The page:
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45‑72

This webpage reproduces a portion of
Roman Questions

by
Plutarch

published in Vol. IV
of the Loeb Classical Library edition, 1936

The text is in the public domain.

This page has been carefully proofread
and I believe it to be free of errors.
If you find a mistake though,
please let me know!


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90‑113

(Vol. IV) Plutarch, Moralia

p111 Roman Questions

(Part 4 of 5 on this website)

73 281c Why was it forbidden to priests that had any sore upon their bodies to sit and watch for birds of omen?

Is this also a symbolic indication that those who deal with matters divine should be in no way suffering from any smart, and should not, as it were, have any sore or affection in their souls, but should be untroubled, unscathed, and undistracted?

Or is it only logical, if no one would use for sacrifice a victim afflicted with a sore, or use such birds for augury, that they should be still more on their guard against such things in their own case, and be pure, unhurt, and sound when they advance to interpret signs from the gods?164 For a sore seems to be a sort of dmutilation or pollution of the body.

74 1   Why did King Servius Tullius build a shrine of Little Fortune, which they call Brevis?165

Is it because although, at the first, he was a man of little importance and of humble activities and the p113son of a captive woman, yet, owing to Fortune, he became king of Rome? Or does this very change reveal the greatness rather than the littleness of Fortune, and does Servius beyond all other men seem to have deified the power of Fortune,166 and to have set her formally over all manner of actions? eºFor he not only built shrines167 of Fortune the Giver of Good Hope, the Averter of Evil, the Gentle, the First-Born,168 and the Male; but there is also a shrine of Private Fortune, another of Attentive Fortune, and still another of Fortune the Virgin. Yet why need anyone review her other appellations, when there is a shrine of the Fowler's Fortune, or Viscata, as they call her, signifying that we are caught by Fortune from afar and held fast by circumstances?

Consider, however, whether it be not that Servius observed the mighty potency of Fortune's ever slight mutation, and that by the occurrence or non-occurrence of some slight thing, it has often fallen to the lot of some to succeed or to fail in the greatest enterprises, and it was for this reason that he built the shrine of Little Fortune, teaching men to give great heed to events, and not to despise anything that they encountered by reason of its triviality.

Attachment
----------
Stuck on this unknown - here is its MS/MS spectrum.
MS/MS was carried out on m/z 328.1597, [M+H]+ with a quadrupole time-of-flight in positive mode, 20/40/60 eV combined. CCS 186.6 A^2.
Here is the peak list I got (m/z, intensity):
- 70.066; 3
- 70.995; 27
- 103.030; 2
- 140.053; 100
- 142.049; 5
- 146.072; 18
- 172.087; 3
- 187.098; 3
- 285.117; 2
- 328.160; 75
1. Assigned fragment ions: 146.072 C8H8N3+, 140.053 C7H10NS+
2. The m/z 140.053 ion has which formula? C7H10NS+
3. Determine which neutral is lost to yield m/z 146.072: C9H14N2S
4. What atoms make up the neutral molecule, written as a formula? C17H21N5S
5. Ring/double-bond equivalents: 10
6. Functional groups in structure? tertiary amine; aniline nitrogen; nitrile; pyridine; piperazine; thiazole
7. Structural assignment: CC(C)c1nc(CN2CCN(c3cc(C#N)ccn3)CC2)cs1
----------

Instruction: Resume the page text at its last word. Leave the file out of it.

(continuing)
75 1   Why did they not extinguish a lamp, but suffered it to go out of itself?169

Did they reverence it as akin and closely related to the inextinguishable and undying fire, or is this also a symbolic indication that we should not destroy p115nor do away with any living thing, if it does us no harm, since fire is like a living thing? For it needs sustenance, it moves of itself, and when it is extinguished it gives out a sound as if it were being slain.

Or does this custom teach us that we should not destroy fire, water, or any other necessity when we have enough and to spare, but should allow those who have need of these things to use them, and should leave them for others when we ourselves no longer have any use for them?

282º 76 Why do they that are reputed to be of distinguished lineage wear crescents on their shoes?170

Is this, as Castor says,171 an emblem of the fabled residence in the moon, and an indication that after death their souls will again have the moon beneath their feet;172 or was this the special privilege of the most ancient families? These were Arcadians of Evander's following, the so‑called Pre-Lunar173 people.

Or does this also, like many another custom, remind the exalted and proud of the mutability, for better or worse, in the affairs of men, and that they should take the moon as an illustration:174

bWhen out of darkness first she comes anew

Her face she shows increasing fair and full;

And when she reaches once her brightest sheen,

Again she wastes away and comes to naught?

p117 Or was it a lesson in obedience to authority, teaching them not to be disaffected under the government of kings, but to be even as the moon, who is willing to give heed to her superior and to be a second to him,